This fall a coffee-house style, faith-based storytelling program called Agape Latte was introduced at Seton Hall. Launched in 2006 at Boston College, the program now runs at more than 50 colleges and universities across the country. Here, on the third Thursday of each month, guests gather in McNulty Hall to watch a student-directed opening act, share coffee and refreshments, and listen to a guest speaker share a brief story about faith. Seton Hall magazine editor Pegeen Hopkins talked to Matthew Higgins, director of programs for the University’s Center for Catholic Studies, to learn more.
Father Brian Muzás investigates how religious cultural heritage may have shaped the presidential approach to nuclear arms.
Dianne Traflet, associate dean of graduate studies and seminary administration at Immaculate Conception Seminary School of Theology, traces Mother Seton’s history from the 1790s through the early 1800s and finds parallels — and lessons — applicable to our own unsettling times.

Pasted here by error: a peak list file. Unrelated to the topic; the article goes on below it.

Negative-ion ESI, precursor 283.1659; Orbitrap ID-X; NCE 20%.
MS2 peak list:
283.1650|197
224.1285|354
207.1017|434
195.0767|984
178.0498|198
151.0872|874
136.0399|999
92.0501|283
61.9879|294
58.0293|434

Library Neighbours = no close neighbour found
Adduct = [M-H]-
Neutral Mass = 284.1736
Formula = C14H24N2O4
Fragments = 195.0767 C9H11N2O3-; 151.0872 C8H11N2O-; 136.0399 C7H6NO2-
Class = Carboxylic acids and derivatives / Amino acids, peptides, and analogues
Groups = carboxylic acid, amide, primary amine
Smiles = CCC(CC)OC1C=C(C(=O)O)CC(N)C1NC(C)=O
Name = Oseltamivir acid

The Seton Hall community responds with characteristic resilience in the face of a global pandemic.
Our patroness was no stranger to the consequences of deadly infectious diseases. Her experiences offer parallels—and lessons—for our own unsettling times.
Only a handful of Roman Catholic priests have won Emmys, and this summer Father Michael Russo ‘67/M.Div.’75 became one of them.
A gift from Pat Burgh House, Ed.D. ’01 to the Stetar-Finkelstein Fund recognizes her lifelong commitment to learning.
Keaton Douglas has taken her talents for entertaining and created a program to help people heal from addiction. A class at the Immaculate Conception Seminary School of Theology changed her life — and the lives of those in recovery.